Secondly you're wrong about the above. Studies show it to be safer and more effective than the drugs that have killed many people. There are ZERO documented deaths and hardly any documented side effects from red yeast rice despite hundreds of years of use by the Chinese.

          http://forums.christianity.com/m_3777330/mpage_2/tm.htm#4467637

          but of course you exploit the public intellectual propety maximists are too lazy to do a simple google search because your business model consists of lobbying the government for laws that allow you to make money off of the hard work of others so you don't have to do any work.

           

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          Anonymous Coward, Nov 20th, 2009 @ 5:48am

          Re: Re: Re:

          "But what's science when there's 10 generations of mothers who swear it works, right?"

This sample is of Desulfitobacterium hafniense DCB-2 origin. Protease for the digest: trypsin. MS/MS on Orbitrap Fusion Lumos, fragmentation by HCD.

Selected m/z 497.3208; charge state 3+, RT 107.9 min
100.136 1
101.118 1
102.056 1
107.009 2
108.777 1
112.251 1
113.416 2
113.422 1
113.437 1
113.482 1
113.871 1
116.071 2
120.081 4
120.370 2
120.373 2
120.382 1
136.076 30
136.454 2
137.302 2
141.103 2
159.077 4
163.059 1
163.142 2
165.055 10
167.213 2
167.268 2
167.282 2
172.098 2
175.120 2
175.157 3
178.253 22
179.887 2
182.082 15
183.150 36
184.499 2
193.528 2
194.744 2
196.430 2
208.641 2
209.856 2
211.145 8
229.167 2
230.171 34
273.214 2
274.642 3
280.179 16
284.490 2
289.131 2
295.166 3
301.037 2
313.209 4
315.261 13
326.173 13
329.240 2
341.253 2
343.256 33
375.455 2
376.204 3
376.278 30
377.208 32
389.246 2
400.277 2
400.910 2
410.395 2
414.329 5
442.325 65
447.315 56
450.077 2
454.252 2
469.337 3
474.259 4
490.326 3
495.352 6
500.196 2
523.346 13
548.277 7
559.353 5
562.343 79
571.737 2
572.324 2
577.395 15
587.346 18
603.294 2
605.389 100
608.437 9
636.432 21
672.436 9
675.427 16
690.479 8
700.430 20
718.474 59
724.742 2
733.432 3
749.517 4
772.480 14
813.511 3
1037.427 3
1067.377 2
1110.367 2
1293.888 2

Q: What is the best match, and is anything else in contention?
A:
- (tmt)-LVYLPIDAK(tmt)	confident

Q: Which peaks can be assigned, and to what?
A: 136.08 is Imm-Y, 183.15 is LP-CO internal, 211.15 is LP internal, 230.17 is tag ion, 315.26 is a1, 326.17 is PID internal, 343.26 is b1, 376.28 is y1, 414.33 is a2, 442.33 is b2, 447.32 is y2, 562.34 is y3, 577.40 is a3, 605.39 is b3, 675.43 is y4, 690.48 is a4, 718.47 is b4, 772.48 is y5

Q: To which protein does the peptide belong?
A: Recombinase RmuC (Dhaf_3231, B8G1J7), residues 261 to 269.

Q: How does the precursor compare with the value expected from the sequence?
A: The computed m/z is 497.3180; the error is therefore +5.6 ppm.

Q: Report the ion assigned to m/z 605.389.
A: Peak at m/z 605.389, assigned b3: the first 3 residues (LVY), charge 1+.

It's science because STUDIES show it works and is safe.

           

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    elpookie, Nov 19th, 2009 @ 10:48pm

    pharma ghost studies

    Unforunately such practices are not limited to pharma. Studies carried out by certain academics on behalf of a national association of an industry group which shall remain nameless did something similar. The industry provided access to information which they legally claim is privileged, cooked the testing scenario in order to get the best results and then used a forumula that did not comply with the ISO standards in that particular industry. The "study" was then published on a "peer reviewed" journal which consists of other industry hacks and tada, instant "objective" confirmation of industry standards. In the profession that I practice, it seems a common tactic to manufacture "objectivity".